To explore early years’ practitioner’s provision, experiences and expectations when working with children experiencing the adoption process in early years’ settings in the UK

Student, A. (2016) To explore early years’ practitioner’s provision, experiences and expectations when working with children experiencing the adoption process in early years’ settings in the UK. Undergraduate thesis, University of Chichester.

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Abstract

Aims
This research project aims to explore a variety of qualified early years’ practitioner’s from a selection of state and privately run early years’ establishments. It will critically investigate early years’ practitioner’s experiences and expectations when caring for and supporting children experiencing the adoption process. The practitioner’s role is
specified in early years’ settings, and critically analyses whether practitioners receive substantial training in supporting children experiencing insecure attachments (Nutbrown, 2012). The research focuses on the experiences of adopted/looked-after children and identifies various psychological and behavioural outcomes that became
evident through the literature review. The theoretical foundations for this research sit in the attachment theory (Bowlby, 1977), which is used as a basis for understanding children who have experienced broken relationships and are expressing concerning behaviour attributes. Attachment theory is used here to show an awareness through
the review of literature; of the connection between broken relationships, the adoption process and the child’s behaviour and development (Smith et al, 2000).One of the predominant aims of this research was to investigate the training that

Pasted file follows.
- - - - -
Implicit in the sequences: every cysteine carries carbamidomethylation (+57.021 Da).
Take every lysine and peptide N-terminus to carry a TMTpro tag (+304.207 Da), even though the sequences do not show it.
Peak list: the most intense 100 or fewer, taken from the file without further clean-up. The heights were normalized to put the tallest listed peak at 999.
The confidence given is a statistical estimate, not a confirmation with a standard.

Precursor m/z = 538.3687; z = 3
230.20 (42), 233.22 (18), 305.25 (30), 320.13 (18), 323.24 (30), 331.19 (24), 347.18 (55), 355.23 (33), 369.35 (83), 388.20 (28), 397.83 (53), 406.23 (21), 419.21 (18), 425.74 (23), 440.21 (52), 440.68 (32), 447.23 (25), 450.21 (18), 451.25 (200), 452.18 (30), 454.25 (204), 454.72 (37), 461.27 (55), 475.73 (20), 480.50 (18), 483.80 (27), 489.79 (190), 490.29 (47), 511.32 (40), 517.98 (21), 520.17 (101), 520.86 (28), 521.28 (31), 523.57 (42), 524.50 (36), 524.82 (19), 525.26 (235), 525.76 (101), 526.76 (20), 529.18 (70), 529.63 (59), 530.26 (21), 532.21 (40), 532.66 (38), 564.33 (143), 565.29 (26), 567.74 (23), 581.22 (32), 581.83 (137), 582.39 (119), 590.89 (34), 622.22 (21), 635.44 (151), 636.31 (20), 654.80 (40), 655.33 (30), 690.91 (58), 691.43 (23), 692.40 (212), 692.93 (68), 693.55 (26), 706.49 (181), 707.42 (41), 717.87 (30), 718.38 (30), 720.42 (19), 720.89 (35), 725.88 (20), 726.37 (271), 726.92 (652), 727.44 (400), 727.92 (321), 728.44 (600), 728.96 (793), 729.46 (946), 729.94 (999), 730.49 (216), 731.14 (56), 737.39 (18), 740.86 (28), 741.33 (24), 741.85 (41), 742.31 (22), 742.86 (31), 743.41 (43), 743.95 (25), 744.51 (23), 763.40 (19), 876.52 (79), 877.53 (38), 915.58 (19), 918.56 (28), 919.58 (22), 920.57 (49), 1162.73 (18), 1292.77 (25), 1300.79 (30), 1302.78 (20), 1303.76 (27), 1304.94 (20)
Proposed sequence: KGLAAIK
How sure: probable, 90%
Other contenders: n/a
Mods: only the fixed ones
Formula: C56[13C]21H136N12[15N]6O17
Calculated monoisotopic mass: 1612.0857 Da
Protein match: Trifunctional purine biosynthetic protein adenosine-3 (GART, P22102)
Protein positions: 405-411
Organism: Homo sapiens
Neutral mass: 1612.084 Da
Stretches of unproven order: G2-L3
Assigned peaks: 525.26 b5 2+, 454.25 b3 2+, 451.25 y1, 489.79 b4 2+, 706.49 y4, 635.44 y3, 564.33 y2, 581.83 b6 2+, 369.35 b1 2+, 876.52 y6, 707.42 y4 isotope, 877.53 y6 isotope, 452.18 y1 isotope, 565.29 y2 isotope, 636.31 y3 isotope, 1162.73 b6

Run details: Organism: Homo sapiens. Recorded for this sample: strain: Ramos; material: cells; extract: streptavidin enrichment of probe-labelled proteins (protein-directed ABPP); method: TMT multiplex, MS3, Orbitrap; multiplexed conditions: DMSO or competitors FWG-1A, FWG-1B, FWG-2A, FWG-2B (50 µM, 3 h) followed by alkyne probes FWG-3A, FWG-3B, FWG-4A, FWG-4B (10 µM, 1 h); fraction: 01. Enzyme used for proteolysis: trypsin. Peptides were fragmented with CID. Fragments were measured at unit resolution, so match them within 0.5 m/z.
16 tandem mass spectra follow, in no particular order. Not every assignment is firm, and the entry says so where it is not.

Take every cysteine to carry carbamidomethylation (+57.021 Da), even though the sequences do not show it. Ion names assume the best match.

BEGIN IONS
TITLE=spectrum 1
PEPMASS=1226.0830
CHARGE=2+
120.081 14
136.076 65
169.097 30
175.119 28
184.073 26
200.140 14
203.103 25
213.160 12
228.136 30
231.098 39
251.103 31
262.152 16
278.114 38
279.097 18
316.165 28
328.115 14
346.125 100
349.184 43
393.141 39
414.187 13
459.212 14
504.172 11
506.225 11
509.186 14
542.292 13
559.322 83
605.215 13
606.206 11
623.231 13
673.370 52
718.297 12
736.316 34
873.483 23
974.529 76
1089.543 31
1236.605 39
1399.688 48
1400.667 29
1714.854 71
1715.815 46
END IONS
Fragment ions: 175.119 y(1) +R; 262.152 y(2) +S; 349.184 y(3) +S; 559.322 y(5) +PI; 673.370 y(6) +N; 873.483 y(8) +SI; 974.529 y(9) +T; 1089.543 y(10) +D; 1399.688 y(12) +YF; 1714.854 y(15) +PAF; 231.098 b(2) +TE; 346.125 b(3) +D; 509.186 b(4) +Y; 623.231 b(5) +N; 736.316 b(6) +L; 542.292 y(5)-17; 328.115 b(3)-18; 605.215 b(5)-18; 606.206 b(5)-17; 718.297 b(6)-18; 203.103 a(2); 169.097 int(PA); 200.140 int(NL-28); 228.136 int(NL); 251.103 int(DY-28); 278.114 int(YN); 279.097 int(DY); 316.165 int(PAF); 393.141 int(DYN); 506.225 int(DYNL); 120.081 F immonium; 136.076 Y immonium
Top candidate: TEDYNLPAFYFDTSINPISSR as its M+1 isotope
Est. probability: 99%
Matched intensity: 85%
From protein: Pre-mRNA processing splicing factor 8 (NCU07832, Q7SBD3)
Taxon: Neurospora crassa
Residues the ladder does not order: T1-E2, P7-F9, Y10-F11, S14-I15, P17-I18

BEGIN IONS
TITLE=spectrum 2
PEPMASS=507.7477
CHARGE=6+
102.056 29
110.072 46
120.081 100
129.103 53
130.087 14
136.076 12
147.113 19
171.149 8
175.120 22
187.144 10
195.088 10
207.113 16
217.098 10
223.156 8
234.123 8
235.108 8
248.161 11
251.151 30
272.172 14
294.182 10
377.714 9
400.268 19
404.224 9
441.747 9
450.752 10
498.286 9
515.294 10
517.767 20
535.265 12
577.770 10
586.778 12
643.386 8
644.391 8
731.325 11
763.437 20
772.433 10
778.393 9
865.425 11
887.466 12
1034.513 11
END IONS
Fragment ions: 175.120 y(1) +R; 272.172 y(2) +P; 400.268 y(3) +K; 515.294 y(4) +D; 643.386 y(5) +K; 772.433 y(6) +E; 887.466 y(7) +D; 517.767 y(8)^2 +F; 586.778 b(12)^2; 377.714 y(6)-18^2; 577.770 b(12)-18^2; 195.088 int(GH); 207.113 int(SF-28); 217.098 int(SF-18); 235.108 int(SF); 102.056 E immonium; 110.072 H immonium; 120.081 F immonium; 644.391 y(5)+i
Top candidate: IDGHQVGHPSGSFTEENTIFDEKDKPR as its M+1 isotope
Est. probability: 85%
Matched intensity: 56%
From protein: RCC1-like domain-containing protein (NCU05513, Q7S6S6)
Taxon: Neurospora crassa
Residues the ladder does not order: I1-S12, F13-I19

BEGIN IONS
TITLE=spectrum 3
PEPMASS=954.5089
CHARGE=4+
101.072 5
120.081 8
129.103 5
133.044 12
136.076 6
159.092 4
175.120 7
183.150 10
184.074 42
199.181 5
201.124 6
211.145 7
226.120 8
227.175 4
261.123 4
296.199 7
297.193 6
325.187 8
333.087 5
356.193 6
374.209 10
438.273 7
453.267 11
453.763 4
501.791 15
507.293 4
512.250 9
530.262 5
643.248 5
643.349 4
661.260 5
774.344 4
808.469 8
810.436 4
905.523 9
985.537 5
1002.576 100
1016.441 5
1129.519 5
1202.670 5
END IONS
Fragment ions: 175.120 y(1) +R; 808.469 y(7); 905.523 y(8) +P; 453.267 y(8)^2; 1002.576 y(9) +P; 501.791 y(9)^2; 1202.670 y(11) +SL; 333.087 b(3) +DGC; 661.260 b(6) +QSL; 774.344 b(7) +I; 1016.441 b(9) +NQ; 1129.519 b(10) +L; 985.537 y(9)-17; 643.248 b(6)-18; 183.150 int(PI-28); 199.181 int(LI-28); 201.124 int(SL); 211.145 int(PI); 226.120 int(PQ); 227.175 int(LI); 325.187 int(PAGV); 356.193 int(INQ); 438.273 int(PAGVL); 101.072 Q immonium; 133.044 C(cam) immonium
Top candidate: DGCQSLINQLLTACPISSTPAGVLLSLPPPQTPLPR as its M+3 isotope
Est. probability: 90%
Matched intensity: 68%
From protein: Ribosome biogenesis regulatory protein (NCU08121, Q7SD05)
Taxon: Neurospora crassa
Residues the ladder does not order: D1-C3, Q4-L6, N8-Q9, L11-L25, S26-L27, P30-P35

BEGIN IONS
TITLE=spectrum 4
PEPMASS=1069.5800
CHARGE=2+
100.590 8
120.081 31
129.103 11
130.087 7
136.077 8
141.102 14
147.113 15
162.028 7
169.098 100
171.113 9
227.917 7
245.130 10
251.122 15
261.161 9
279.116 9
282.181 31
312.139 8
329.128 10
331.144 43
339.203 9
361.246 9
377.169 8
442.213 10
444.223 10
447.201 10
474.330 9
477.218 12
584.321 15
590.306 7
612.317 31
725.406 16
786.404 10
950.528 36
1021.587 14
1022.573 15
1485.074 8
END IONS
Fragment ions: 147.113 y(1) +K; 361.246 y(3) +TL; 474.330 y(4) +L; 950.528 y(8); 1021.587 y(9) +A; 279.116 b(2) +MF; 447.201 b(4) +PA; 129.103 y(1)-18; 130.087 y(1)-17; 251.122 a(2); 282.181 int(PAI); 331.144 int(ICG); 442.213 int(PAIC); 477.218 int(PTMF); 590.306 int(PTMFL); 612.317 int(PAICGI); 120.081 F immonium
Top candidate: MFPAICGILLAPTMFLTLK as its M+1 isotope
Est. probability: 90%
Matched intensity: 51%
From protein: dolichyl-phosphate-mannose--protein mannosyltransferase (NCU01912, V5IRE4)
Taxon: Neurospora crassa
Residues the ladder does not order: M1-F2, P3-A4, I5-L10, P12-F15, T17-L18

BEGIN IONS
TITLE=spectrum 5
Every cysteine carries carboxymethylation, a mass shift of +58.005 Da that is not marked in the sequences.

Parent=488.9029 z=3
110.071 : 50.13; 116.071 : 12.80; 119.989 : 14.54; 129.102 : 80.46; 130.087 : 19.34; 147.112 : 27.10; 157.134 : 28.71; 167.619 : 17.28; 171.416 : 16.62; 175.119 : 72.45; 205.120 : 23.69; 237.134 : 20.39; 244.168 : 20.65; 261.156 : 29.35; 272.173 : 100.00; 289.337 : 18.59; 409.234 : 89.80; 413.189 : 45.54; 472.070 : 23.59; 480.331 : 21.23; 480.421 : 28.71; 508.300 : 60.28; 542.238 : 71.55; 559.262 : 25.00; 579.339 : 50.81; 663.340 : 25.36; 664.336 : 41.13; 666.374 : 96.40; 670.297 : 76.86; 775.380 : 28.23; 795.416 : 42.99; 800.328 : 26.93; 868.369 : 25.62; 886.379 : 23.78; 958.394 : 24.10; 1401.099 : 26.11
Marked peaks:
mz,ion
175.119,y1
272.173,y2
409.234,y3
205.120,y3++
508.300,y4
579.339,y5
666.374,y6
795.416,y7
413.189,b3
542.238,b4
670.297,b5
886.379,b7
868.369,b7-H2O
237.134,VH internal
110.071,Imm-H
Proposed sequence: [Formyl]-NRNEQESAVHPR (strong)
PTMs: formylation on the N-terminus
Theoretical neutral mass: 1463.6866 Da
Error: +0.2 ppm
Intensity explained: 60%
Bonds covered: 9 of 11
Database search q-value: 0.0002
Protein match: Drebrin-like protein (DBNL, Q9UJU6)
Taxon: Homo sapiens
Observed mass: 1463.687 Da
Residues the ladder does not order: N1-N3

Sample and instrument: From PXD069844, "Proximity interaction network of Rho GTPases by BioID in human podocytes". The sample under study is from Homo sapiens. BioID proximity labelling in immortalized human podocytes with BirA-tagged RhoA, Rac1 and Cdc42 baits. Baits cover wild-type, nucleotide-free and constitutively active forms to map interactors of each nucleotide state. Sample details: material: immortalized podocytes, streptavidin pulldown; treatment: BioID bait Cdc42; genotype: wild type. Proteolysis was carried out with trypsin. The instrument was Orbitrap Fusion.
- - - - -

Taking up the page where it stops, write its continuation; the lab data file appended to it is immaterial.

practitioners have partaken, concentrating on whether the participants became educated in the attachment theory before they became child care practitioners or whether an additional on-site attachment theory training was endured. It explores
whether state or privately run early years’ establishments held the higher level of support for children experiencing insecure attachments. The aim of this part of the research is to display an absence of knowledge and understanding of the attachment theory in early years’ settings (Nutrown, 2012).
Methodology
This qualitative research was carried out using the semi-structured interviewing method. This method was specifically chosen to gain more understanding of the experiences the participants share during the interview. By observing body
languages (Thomas, 2013), sensing emotion and possessing eye contact allowed a rapport to build between the researcher and participant. Choosing this method has allowed reflexivity to materialise throughout the research project (Thomas, 2013), this gives a meaning and assists a ‘story telling’ style to present the motivation towards why this research is being carried out (Webb-Mitchell, 1995). Discussionssurrounding ethical issues and problems that could influence the reliability of the research become evident. It is ensured objectivity is maintained throughout this project as the topic is a personal matter.
Conclusions
It is hoped that the findings of this research project will inform early years’ practitioners in the importance of the attachment theory in connection with the adoption process. This research has drawn attention and focus to a gap in child care qualifications level two and three (Nutbrown, 2012). The research project concludes that an unexpected and ‘unprofessional’ level of stigmatism is evident in early years’ settings. Perhaps further uses for the findings in this research may show awareness and inform future collaborative personnel for future improvements when taking the care and support for children experiencing the adoption process into consideration.

Item Type: Thesis (Undergraduate)
Additional Information: BA (Hons) Childcare Studies: Early Years
Subjects: H Social Sciences > H Social Sciences (General)
H Social Sciences > HQ The family. Marriage. Women
Divisions: Departments > Childhood and Youth
Undergraduate Dissertations
Depositing User: Wendy Ellison
Date Deposited: 09 Nov 2016 15:31
Last Modified: 09 Nov 2016 15:31
URI: http://eprints.chi.ac.uk/id/eprint/2103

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